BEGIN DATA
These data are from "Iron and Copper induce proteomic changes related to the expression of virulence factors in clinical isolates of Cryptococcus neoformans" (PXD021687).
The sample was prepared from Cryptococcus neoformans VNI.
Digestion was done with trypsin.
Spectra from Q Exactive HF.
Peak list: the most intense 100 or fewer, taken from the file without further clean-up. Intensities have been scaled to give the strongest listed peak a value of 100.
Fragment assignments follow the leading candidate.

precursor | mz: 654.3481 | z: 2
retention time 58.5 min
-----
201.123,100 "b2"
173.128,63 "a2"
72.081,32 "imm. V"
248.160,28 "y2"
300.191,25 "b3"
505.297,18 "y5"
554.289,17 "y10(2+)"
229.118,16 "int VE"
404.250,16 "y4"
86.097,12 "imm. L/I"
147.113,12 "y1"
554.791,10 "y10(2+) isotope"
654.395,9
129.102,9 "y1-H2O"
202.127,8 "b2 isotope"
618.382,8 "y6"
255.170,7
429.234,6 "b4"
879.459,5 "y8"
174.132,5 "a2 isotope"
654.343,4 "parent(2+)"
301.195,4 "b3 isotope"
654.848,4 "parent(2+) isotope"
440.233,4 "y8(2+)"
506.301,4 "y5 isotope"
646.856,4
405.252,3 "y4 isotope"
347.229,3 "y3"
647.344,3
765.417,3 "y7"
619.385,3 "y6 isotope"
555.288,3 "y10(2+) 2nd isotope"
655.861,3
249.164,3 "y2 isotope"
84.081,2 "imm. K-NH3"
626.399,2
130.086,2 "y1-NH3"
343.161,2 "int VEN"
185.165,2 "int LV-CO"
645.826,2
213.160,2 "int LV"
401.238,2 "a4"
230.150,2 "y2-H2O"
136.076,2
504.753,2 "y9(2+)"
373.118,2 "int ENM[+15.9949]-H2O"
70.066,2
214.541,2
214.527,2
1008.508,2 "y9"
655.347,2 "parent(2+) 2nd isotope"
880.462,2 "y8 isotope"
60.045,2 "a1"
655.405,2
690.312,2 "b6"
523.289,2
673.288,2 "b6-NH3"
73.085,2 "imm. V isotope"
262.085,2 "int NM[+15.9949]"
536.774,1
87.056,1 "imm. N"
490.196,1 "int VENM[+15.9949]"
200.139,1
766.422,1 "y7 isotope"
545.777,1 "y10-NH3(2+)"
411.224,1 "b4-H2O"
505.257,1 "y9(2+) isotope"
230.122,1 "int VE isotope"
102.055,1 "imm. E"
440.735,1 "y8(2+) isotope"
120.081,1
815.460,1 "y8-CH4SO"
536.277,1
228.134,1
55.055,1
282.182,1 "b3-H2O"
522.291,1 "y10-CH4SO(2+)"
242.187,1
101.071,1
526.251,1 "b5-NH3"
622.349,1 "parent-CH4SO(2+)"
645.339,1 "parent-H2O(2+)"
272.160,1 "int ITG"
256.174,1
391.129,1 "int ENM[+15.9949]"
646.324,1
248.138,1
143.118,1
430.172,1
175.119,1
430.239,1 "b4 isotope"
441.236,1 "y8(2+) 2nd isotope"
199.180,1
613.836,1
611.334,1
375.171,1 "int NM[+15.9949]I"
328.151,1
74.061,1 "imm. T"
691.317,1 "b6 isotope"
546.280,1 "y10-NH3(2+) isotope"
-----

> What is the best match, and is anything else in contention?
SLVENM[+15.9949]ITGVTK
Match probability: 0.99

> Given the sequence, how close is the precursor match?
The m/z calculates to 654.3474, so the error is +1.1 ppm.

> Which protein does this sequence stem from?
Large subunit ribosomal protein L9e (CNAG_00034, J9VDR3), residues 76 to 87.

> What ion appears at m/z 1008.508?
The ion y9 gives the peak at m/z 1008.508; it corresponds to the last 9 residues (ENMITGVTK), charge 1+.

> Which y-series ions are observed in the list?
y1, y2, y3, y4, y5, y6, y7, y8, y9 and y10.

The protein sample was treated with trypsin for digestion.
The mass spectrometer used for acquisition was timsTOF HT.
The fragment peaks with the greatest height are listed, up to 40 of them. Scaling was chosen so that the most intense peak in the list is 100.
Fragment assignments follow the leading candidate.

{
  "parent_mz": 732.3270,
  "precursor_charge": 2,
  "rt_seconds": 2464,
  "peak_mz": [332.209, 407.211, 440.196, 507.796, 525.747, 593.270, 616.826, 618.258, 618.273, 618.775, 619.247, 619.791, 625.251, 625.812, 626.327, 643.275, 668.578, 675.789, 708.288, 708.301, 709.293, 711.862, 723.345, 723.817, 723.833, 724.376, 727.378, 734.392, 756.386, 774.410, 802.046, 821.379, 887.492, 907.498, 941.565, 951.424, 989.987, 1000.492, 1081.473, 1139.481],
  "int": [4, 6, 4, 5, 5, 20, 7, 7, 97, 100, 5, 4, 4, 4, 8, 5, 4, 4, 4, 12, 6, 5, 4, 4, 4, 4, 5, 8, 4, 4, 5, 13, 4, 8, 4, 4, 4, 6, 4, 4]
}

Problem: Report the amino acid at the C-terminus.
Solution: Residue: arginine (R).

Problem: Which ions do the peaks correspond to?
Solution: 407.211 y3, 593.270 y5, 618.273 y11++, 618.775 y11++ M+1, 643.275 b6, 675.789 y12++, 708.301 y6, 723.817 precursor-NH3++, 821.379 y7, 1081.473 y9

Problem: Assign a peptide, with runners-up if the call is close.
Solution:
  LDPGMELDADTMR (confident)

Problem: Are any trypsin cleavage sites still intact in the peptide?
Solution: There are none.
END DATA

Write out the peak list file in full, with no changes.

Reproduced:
These data are from "Iron and Copper induce proteomic changes related to the expression of virulence factors in clinical isolates of Cryptococcus neoformans" (PXD021687).
The sample was prepared from Cryptococcus neoformans VNI.
Digestion was done with trypsin.
Spectra from Q Exactive HF.
Peak list: the most intense 100 or fewer, taken from the file without further clean-up. Intensities have been scaled to give the strongest listed peak a value of 100.
Fragment assignments follow the leading candidate.

precursor | mz: 654.3481 | z: 2
retention time 58.5 min
-----
201.123,100 "b2"
173.128,63 "a2"
72.081,32 "imm. V"
248.160,28 "y2"
300.191,25 "b3"
505.297,18 "y5"
554.289,17 "y10(2+)"
229.118,16 "int VE"
404.250,16 "y4"
86.097,12 "imm. L/I"
147.113,12 "y1"
554.791,10 "y10(2+) isotope"
654.395,9
129.102,9 "y1-H2O"
202.127,8 "b2 isotope"
618.382,8 "y6"
255.170,7
429.234,6 "b4"
879.459,5 "y8"
174.132,5 "a2 isotope"
654.343,4 "parent(2+)"
301.195,4 "b3 isotope"
654.848,4 "parent(2+) isotope"
440.233,4 "y8(2+)"
506.301,4 "y5 isotope"
646.856,4
405.252,3 "y4 isotope"
347.229,3 "y3"
647.344,3
765.417,3 "y7"
619.385,3 "y6 isotope"
555.288,3 "y10(2+) 2nd isotope"
655.861,3
249.164,3 "y2 isotope"
84.081,2 "imm. K-NH3"
626.399,2
130.086,2 "y1-NH3"
343.161,2 "int VEN"
185.165,2 "int LV-CO"
645.826,2
213.160,2 "int LV"
401.238,2 "a4"
230.150,2 "y2-H2O"
136.076,2
504.753,2 "y9(2+)"
373.118,2 "int ENM[+15.9949]-H2O"
70.066,2
214.541,2
214.527,2
1008.508,2 "y9"
655.347,2 "parent(2+) 2nd isotope"
880.462,2 "y8 isotope"
60.045,2 "a1"
655.405,2
690.312,2 "b6"
523.289,2
673.288,2 "b6-NH3"
73.085,2 "imm. V isotope"
262.085,2 "int NM[+15.9949]"
536.774,1
87.056,1 "imm. N"
490.196,1 "int VENM[+15.9949]"
200.139,1
766.422,1 "y7 isotope"
545.777,1 "y10-NH3(2+)"
411.224,1 "b4-H2O"
505.257,1 "y9(2+) isotope"
230.122,1 "int VE isotope"
102.055,1 "imm. E"
440.735,1 "y8(2+) isotope"
120.081,1
815.460,1 "y8-CH4SO"
536.277,1
228.134,1
55.055,1
282.182,1 "b3-H2O"
522.291,1 "y10-CH4SO(2+)"
242.187,1
101.071,1
526.251,1 "b5-NH3"
622.349,1 "parent-CH4SO(2+)"
645.339,1 "parent-H2O(2+)"
272.160,1 "int ITG"
256.174,1
391.129,1 "int ENM[+15.9949]"
646.324,1
248.138,1
143.118,1
430.172,1
175.119,1
430.239,1 "b4 isotope"
441.236,1 "y8(2+) 2nd isotope"
199.180,1
613.836,1
611.334,1
375.171,1 "int NM[+15.9949]I"
328.151,1
74.061,1 "imm. T"
691.317,1 "b6 isotope"
546.280,1 "y10-NH3(2+) isotope"
-----

> What is the best match, and is anything else in contention?
SLVENM[+15.9949]ITGVTK
Match probability: 0.99

> Given the sequence, how close is the precursor match?
The m/z calculates to 654.3474, so the error is +1.1 ppm.

> Which protein does this sequence stem from?
Large subunit ribosomal protein L9e (CNAG_00034, J9VDR3), residues 76 to 87.

> What ion appears at m/z 1008.508?
The ion y9 gives the peak at m/z 1008.508; it corresponds to the last 9 residues (ENMITGVTK), charge 1+.

> Which y-series ions are observed in the list?
y1, y2, y3, y4, y5, y6, y7, y8, y9 and y10.

The protein sample was treated with trypsin for digestion.
The mass spectrometer used for acquisition was timsTOF HT.
The fragment peaks with the greatest height are listed, up to 40 of them. Scaling was chosen so that the most intense peak in the list is 100.
Fragment assignments follow the leading candidate.

{
  "parent_mz": 732.3270,
  "precursor_charge": 2,
  "rt_seconds": 2464,
  "peak_mz": [332.209, 407.211, 440.196, 507.796, 525.747, 593.270, 616.826, 618.258, 618.273, 618.775, 619.247, 619.791, 625.251, 625.812, 626.327, 643.275, 668.578, 675.789, 708.288, 708.301, 709.293, 711.862, 723.345, 723.817, 723.833, 724.376, 727.378, 734.392, 756.386, 774.410, 802.046, 821.379, 887.492, 907.498, 941.565, 951.424, 989.987, 1000.492, 1081.473, 1139.481],
  "int": [4, 6, 4, 5, 5, 20, 7, 7, 97, 100, 5, 4, 4, 4, 8, 5, 4, 4, 4, 12, 6, 5, 4, 4, 4, 4, 5, 8, 4, 4, 5, 13, 4, 8, 4, 4, 4, 6, 4, 4]
}

Problem: Report the amino acid at the C-terminus.
Solution: Residue: arginine (R).

Problem: Which ions do the peaks correspond to?
Solution: 407.211 y3, 593.270 y5, 618.273 y11++, 618.775 y11++ M+1, 643.275 b6, 675.789 y12++, 708.301 y6, 723.817 precursor-NH3++, 821.379 y7, 1081.473 y9

Problem: Assign a peptide, with runners-up if the call is close.
Solution:
  LDPGMELDADTMR (confident)

Problem: Are any trypsin cleavage sites still intact in the peptide?
Solution: There are none.